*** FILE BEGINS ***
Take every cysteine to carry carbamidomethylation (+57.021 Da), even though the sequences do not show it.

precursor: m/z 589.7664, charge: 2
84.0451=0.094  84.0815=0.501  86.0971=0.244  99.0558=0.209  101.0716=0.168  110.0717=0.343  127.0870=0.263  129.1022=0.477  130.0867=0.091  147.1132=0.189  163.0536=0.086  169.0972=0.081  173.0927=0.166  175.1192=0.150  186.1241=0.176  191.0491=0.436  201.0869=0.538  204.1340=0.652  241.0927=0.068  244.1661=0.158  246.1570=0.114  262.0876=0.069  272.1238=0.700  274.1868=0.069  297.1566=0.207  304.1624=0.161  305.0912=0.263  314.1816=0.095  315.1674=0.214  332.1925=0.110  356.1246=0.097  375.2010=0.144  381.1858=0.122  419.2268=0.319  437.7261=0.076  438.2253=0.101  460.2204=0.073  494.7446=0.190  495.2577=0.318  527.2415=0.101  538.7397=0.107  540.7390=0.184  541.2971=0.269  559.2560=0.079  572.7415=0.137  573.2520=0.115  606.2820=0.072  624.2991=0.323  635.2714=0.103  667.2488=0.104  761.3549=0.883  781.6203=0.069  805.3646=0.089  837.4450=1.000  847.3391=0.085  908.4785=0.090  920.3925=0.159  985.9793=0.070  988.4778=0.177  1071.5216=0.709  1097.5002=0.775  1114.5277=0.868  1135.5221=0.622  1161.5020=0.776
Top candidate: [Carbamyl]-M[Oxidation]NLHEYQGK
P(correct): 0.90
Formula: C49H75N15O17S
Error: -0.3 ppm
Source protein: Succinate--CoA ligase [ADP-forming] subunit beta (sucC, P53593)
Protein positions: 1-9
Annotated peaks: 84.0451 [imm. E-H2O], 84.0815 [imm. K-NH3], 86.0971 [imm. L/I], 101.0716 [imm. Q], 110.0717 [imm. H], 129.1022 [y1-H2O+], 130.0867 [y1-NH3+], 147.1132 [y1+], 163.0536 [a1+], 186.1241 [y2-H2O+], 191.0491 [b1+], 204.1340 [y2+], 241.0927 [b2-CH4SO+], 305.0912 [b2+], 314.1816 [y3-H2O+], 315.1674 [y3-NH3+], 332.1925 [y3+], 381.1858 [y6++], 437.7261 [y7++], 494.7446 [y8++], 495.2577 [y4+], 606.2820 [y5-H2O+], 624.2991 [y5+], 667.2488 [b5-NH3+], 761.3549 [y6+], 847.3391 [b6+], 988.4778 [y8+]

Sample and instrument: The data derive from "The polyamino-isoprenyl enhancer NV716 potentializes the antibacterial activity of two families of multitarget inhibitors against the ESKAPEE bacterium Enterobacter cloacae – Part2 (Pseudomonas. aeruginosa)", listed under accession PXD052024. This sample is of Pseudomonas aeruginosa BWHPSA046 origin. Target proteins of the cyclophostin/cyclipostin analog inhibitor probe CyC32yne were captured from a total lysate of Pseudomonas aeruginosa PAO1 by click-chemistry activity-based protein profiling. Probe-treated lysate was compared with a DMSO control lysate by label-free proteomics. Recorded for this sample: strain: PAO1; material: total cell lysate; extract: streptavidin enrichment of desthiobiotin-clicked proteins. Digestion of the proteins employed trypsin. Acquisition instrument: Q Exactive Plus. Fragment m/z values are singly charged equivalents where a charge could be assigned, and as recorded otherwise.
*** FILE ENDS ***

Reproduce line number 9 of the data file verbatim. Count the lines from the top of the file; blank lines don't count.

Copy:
Protein positions: 1-9